People’s Park activists have set up a temporary warming center on the park’s basketball court. Credit: Lucy Love

People’s Park activists this week opened a temporary emergency warming center to provide heated shelter, food and water for the unhoused during fierce winter storms that have brought torrents of rain, high winds, and even hail to Berkeley.

The warming center consists of two large canvas tents held down by 400-pound barrels of water, patio heaters, and several folding chairs and tables. It currently sits on a basketball court where, until Monday morning, construction equipment had been parked since the summer. 

UC Berkeley sociology student Enrique Marisol said they had protested outside Old City Hall on Sunday, calling on the city of Berkeley to open a 24-hour emergency warming shelter, and sending emails to politicians and city workers — to no avail. By Monday, they had decided to take matters into their own hands, rapidly texting friends and other park activists and organizing trips to buy supplies. 

“It came together really fast,” Marisol said. Word spread, and by Tuesday afternoon the center opened its beige cloth doors. That evening, organizers cooked a meal for 20. Five people stayed the night there, including one who had previously been sleeping under a bridge by Strawberry Creek at UC Berkeley.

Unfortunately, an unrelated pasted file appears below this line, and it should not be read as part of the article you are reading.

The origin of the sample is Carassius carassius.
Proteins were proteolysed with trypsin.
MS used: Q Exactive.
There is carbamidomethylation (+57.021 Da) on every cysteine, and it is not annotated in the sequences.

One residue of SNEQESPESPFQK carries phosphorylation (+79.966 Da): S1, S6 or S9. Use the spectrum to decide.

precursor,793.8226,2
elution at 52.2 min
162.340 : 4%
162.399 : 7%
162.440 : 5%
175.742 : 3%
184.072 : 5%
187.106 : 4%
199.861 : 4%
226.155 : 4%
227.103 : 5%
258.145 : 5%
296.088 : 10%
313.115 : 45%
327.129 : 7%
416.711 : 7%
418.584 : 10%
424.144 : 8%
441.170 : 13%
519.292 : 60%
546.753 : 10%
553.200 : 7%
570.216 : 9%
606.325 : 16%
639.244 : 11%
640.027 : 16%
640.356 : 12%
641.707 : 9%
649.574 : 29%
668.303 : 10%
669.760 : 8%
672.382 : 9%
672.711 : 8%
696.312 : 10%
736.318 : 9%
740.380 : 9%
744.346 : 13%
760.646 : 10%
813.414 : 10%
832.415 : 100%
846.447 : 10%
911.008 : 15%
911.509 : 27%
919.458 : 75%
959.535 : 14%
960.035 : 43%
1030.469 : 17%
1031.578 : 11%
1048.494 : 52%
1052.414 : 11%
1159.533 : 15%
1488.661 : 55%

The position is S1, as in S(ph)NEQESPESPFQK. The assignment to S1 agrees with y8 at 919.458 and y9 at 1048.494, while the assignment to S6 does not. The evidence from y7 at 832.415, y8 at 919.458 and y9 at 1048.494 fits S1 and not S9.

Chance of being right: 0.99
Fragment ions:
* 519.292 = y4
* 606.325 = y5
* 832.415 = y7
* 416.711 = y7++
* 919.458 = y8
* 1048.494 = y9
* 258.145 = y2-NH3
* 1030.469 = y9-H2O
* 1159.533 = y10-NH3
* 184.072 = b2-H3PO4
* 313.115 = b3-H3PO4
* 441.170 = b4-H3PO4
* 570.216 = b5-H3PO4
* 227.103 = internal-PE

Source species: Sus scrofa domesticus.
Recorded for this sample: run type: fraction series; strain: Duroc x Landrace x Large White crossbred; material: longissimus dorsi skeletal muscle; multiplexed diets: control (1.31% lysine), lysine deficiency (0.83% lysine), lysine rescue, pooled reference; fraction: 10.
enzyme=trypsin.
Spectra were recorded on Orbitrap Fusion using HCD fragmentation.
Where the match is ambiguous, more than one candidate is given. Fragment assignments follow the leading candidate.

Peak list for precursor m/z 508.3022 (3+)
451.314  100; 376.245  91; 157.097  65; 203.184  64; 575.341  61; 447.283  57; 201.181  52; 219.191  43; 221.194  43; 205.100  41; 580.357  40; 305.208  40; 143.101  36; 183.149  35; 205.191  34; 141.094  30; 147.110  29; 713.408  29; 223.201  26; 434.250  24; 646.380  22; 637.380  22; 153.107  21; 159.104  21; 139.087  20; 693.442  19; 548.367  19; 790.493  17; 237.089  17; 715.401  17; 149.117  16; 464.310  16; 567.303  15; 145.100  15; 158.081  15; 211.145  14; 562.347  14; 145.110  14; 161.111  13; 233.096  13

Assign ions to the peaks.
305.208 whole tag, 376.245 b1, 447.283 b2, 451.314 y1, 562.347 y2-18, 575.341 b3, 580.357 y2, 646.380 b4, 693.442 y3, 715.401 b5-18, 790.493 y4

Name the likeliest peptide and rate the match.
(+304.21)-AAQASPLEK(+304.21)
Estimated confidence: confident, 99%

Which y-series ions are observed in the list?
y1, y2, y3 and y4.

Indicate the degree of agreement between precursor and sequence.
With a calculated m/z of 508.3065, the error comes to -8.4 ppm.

The volunteer-run warming center at People’s Park served its first meals Tuesday night. Credit: Enrique Marisol

The warming center, funded by donations from People’s Park activists, cost roughly $1,500 and can fit up to 40 people “if crammed,” they said. Tents, heaters and propane tanks make up the bulk of the operating costs, and volunteers have donated clothes, ponchos, blankets, sleeping bags and hygiene supplies. People’s Park community members have been taking turns keeping watch. Local grassroots organizations, including Consider the Homeless and Food Not Bombs, have also chipped in.

“We need an emergency plan that includes protection of life and unhoused residents,” said park activist Naya Rose, who urged UC Berkeley to reopen park bathrooms and turn back on the water and electricity. “Let us provide what the city is failing to provide.”

Unhoused people were exposed to harsh conditions, activists say

The Berkeley Emergency Storm Shelter at the old City Hall has been at its maximum capacity of 19 residents since December, said Robbi Montoya, executive director of the Dorothy Day House, which operates the shelter.

When temperatures drop below 45 degrees or when there is a more than 50% chance of precipitation, the city recommends that those in need of shelter head to the North Berkeley Senior Center emergency warming center. The warming center can accommodate up to 88 people and provides clean clothes and socks (when available), PPE, snacks and weekend meals, said city spokesperson Matthai Chakko.

Unlike the winter shelter, the emergency warming center is activated at night, opening doors at 6:30 p.m. and closing early in the morning before libraries or indoor public spaces are open. These timing gaps have meant some unhoused residents, including seniors and disabled people, were left waiting outside in the dark, exposed to the elements.